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5-Minute Stress Relief

Focused on Health - November 2012

By Adelina Espat

Whatever your holiday woes, don’t turn what should be merriment into a season of discontent. After all, stress is nosnowflake holiday gift.

“The good news is that holiday stress is usually short-term, so don’t over-interpret it as a bad thing,” says Anil Sood, M.D., professor in MD Anderson’s Departments of Gynecologic Oncology and Cancer Biology. “Instead, focus on curbing holiday stress before it turns into a long-term issue.”

If stress is a chronic problem for you, Sood suggests you visit your doctor.

“Prolonged stress weakens the immune system, affects tumor development and makes it harder for your body to remain healthy,” says Lorenzo Cohen, Ph.D., professor and director of integrative medicine at MD Anderson.

Try these quick tips to combat holiday stress. Within five minutes, you’ll re-energize your festive mood.

Highlights

  • Relaxation - Nov 2010

    Brief Relaxation

    Even just a few minutes of meditation can help you de-stress.

    • Sit with a straight, relaxed back.
    • Focus your attention on your breath and let all other thoughts disappear.
    • Do a few, slow, deep breathes (breathing with your lower belly instead of your chest).
    • Inhale for five counts and exhale for five counts. 
    • Focus your attention on each muscle in your body.
    • Move your tension downward, from your face, down your neck, shoulders, stomach, legs and out of your feet.
    • Imagine all your tension is now on the floor.
    • Feel your muscles relax and soften. 
    • Concentrate on the center of your chest, imagining a deep calm and peace at your core.
    • Spend a few minutes in this state of tranquility, focusing on your center and slow breathing.
  • Beach Visual - Nov 2010

    Visual Imagery

    Also known as guided imagery, this exercise is used widely for relaxation and stress management.

    • Find a comfortable chair or bed.
    • Close your eyes.
    • Visualize a place, such as a garden or beach, where you feel safe and at peace.
    • Look around this place slowly. Notice every detail.
    • Use all your senses to make this place as real as possible.
    • Think about what you see, feel, hear and smell.  
    • Repeat to yourself, "I’m relaxed. I’m safe here."
    • Spend a few minutes enjoying the feeling of deep relaxation.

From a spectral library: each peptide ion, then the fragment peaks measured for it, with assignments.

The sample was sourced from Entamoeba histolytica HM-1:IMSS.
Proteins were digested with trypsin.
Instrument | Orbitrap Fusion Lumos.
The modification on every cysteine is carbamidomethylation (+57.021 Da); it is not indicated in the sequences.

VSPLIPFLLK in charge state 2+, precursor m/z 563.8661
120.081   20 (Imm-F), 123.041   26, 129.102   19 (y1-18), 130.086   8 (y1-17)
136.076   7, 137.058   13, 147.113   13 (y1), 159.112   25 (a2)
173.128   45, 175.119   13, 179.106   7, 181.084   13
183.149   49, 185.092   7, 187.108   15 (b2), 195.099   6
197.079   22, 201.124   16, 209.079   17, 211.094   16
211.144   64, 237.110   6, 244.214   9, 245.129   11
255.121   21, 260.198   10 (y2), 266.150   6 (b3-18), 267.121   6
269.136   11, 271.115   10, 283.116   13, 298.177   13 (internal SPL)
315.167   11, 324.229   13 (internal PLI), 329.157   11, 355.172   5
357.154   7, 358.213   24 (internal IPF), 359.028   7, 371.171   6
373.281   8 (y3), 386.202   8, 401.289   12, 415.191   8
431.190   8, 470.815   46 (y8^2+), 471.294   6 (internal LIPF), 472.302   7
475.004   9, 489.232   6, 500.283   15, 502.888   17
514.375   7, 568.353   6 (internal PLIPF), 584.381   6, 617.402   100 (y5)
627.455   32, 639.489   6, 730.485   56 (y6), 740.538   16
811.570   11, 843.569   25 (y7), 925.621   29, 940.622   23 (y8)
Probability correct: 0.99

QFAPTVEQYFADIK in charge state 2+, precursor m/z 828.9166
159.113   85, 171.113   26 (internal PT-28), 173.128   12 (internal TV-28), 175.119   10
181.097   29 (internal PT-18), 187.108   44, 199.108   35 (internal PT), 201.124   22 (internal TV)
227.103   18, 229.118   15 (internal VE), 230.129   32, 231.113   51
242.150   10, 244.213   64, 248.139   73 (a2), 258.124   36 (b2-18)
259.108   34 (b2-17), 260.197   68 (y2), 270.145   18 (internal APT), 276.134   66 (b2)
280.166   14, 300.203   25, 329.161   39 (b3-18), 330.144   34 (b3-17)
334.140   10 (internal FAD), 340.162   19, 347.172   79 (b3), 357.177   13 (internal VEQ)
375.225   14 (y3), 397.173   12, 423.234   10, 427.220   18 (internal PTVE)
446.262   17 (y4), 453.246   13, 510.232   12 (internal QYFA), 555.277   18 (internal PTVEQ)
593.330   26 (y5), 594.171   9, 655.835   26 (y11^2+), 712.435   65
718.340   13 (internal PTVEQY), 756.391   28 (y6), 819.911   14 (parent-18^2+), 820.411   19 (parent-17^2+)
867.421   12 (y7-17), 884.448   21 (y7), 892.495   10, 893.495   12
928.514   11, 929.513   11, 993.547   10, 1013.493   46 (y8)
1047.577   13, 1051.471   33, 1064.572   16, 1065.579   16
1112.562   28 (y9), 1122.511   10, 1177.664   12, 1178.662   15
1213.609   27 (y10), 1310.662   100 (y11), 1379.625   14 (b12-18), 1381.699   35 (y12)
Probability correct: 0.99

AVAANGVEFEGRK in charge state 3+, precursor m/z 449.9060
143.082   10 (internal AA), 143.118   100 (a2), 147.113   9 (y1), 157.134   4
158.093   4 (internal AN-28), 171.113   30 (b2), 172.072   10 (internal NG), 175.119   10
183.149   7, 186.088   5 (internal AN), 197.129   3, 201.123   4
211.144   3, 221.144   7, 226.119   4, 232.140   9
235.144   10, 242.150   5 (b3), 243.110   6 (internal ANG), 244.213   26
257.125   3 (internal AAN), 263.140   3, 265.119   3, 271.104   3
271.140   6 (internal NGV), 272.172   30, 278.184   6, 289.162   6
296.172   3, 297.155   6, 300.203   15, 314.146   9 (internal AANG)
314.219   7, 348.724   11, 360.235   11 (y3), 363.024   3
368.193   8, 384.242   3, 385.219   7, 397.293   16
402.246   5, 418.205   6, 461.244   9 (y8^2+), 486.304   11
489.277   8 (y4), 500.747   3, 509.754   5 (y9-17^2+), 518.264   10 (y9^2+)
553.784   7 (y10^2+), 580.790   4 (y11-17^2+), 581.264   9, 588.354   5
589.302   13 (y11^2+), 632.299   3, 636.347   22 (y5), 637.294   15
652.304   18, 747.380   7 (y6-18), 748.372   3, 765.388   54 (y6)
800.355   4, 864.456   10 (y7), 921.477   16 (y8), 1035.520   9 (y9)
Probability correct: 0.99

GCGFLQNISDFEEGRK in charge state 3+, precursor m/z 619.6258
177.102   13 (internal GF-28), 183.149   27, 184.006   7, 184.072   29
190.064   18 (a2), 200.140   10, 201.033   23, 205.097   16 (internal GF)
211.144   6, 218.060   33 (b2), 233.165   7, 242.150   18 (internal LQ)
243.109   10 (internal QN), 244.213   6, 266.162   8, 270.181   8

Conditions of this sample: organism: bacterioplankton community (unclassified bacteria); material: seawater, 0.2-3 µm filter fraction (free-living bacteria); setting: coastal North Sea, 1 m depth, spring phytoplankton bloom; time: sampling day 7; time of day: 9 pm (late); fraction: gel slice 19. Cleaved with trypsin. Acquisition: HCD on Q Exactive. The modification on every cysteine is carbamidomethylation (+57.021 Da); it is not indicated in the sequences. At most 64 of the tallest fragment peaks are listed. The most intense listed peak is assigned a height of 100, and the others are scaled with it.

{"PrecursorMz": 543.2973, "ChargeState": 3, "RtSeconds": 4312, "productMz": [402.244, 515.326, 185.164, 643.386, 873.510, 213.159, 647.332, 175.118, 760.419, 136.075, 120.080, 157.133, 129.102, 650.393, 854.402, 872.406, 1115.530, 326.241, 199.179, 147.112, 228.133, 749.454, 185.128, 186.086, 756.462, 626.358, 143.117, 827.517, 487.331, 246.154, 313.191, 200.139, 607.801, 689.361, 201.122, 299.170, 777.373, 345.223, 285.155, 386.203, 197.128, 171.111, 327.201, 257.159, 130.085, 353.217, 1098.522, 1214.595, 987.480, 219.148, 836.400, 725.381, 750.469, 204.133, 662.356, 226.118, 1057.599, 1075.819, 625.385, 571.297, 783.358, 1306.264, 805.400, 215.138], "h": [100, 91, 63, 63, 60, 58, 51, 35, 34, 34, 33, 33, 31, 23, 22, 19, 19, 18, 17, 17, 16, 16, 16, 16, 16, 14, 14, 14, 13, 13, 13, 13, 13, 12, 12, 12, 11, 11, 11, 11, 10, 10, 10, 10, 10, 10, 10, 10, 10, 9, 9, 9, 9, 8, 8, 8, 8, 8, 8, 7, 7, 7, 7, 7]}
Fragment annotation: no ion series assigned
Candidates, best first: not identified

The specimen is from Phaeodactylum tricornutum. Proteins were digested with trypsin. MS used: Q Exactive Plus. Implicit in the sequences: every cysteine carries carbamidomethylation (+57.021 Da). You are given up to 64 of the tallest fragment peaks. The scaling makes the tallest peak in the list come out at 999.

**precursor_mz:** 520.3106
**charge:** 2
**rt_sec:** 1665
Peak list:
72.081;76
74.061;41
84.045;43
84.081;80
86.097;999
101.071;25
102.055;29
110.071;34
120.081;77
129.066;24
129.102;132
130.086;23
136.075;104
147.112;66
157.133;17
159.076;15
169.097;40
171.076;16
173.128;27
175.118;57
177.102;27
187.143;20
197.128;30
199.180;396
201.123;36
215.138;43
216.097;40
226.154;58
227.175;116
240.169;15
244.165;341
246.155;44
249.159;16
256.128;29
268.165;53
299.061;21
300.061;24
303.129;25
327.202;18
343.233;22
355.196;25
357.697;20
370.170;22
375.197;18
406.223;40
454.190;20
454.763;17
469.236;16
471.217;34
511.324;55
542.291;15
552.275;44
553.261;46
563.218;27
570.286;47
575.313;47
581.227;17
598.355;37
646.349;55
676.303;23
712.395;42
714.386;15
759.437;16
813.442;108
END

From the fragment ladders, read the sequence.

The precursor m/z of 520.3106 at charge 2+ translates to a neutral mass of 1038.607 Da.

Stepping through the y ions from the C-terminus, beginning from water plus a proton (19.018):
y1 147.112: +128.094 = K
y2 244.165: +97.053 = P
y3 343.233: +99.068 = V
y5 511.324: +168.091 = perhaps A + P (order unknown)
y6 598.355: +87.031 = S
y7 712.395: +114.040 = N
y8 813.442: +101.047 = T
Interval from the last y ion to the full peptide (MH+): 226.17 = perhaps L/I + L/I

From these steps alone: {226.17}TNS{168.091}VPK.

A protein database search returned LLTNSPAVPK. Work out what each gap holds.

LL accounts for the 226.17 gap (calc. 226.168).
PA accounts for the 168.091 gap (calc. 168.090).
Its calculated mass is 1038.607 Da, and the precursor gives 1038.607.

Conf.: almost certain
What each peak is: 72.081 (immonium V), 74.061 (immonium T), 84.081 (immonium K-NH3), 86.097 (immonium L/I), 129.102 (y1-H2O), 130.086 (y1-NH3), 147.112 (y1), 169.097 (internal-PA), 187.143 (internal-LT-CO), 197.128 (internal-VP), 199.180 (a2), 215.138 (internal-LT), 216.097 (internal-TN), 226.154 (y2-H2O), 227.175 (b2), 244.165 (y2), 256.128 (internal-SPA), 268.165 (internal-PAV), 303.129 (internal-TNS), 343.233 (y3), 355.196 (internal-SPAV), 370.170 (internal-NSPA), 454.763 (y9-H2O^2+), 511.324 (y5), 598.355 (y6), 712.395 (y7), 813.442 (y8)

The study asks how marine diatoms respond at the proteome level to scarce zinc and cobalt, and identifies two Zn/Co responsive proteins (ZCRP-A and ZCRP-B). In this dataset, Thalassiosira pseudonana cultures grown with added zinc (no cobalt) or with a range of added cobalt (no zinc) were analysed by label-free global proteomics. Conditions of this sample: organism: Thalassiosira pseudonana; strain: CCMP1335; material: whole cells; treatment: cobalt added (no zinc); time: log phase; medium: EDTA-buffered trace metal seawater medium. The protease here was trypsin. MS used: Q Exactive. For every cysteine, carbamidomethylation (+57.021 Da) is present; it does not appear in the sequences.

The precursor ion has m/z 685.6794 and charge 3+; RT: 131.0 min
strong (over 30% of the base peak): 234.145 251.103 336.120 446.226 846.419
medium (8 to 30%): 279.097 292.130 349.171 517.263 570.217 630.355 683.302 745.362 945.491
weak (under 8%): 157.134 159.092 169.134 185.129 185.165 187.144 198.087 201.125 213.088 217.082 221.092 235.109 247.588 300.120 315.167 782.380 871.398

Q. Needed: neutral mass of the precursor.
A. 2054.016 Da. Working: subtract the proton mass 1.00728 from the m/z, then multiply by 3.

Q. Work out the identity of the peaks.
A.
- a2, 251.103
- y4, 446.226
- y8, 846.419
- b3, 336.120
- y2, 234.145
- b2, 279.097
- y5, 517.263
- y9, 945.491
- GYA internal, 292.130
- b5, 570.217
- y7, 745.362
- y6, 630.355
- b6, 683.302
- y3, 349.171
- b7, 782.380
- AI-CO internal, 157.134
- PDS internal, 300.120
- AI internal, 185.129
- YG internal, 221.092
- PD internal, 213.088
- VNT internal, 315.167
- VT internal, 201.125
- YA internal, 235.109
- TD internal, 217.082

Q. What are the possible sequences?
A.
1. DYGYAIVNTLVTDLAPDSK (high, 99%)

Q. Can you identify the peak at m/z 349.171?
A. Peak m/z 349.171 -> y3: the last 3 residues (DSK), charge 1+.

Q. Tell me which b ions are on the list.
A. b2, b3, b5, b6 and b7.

• Open your eyes when you are ready.
  • Deep Breathing - Nov 2010

    Deep Breathing

    Concentrating on your breathing can increase the flow of oxygen to your body and make you feel more relaxed.

    • Sit with a straight, relaxed back.
    • Place your feet on the floor if you are in a chair.
    • Cross your legs if you are sitting on the floor.
    • Breathe normally.
    • Pay close attention to your breath as it exits and enters the body. 
    • Do a few, slow, deep breathes (breathing with your lower belly instead of your chest).
    • Inhale for five counts and exhale for five counts.
    • Don't try to control your thoughts.
    • If your mind wanders, gently bring it back to the breath.
    • Spend a few minutes concentrating on each breath until you are completely relaxed.
  • Stretch - Nov 2010

    Stretching

    Relieve stress by doing simple stretch exercises. They get your blood flowing and improve circulation, while increasing flexibility and relieving muscle tension.  Try this easy arm and back stretch from the American Institute for Cancer Research.

    • Sit on a straight-backed chair.
    • Hold a belt (or rolled up towel) in your right hand.
    • Inhale and extend your right arm upwards, letting the belt dangle behind you.
    • Exhale and bend your right arm at the elbow.
    • Push your left shoulder back as you reach around to grasp the end of the belt with your left hand.
    • Move your hands closer together while holding the strap and keeping your spine straight.
    • Don’t bend your head and neck forward.
    • Take five breaths.
    • Switch arms and repeat on the other side.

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